All of this symbolism is contained in our use of ash at the beginning of Lent. The ash is made from last year’s palm crosses. So it speaks of human frailty and weakness. The Jerusalem crowd waved palm branches one moment and shouted for crucifixion the next: we who re-affirmed our faith in Christ last Easter are reminded by the ashes of those palms we waved on Palm Sunday how fickle and weak our commitment to Christ can be.

In Lent we prepare to mark Christ’s passion and death in Holy Week; the cross of ash reminds us that his  passion was God’s judgement on evil; but it also marks our sorrow and repentance for the part we play in the evil of the world.

But receiving the cross of ash must not be just an empty gesture. The prophets Joel and Isaiah voice God’s rejection of ritual and ceremonies, unless it is accompanied by a true change of heart. In the reading we heard from Matthew, Jesus condemns penitence that is just  outward show.

Ash speaks to us of death and decay and reminds us how barren our lives would be if we were just dust and ashes – without God’s Spirit to give us life. But ash also speaks to us of the possibility of new life. In John’s Gospel, the metaphor of the vine is used for life rooted in God – unfruitful branches are pruned, thrown into the fire and burnt. But the gardeners among you know that ash can be used as a fertiliser. From the ashes of the old, new life can come.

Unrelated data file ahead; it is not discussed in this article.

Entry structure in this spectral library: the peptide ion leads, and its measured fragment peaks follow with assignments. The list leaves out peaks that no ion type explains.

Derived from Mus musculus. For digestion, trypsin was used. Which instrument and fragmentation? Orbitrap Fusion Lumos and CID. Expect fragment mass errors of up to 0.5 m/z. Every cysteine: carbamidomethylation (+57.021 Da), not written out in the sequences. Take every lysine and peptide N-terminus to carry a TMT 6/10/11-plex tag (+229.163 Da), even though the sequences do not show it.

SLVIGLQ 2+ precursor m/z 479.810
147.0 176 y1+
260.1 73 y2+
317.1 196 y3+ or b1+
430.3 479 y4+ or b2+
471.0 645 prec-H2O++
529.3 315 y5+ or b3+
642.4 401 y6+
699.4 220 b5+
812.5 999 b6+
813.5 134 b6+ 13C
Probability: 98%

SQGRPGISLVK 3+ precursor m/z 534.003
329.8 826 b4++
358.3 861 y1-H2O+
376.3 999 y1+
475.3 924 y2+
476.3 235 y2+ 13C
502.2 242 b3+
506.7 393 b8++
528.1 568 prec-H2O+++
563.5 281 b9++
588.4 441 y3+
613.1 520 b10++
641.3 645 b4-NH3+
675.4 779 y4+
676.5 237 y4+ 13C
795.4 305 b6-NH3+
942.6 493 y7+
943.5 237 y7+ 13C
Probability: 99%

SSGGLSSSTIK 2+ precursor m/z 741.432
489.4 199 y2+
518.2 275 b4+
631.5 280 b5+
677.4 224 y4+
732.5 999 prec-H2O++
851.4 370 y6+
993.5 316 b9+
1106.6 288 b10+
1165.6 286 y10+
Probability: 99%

Ritual is no good on its own. Nothing magical will happen after the application of ash. But it is a reminder of the need to turn away from our previous life, express penitence for our former failures  and start a new on a life centred on God and centred on other people, struggling for peace and justice. The ritual provides an opportunity for confession, absolution and rededication. The ash speaks of purification, and a new beginning.

The ash is applied in the form of a cross. It is a reminder of the cross of baptism, the sign of new and eternal life. No-one ever sees the cross of baptism; and you may rub the ash cross off your forehead, or your hands at the end of the service, so no-one else sees it.

That’s fine! Jesus warned us against making a show of our faith.

But as Christians we always carry the cross with us. In the church’s year, we are never allowed to forget it. But neither are we allowed to forget the forgiveness and hope it brings. In Lent, the cross is in front of our eyes, but each Sunday reminds us of the empty tomb. At Easter, we celebrate the empty tomb – but our risen Lord carries the marks  of the cross on him, as do all of us who follow him this Lent as his disciples.

Listen to Him

February 14, 2010

(Exodus 34.29-35; Luke 9, 28-36)

“Then from the cloud came a voice that said, ‘This is my Son, the chosen one; listen to him!”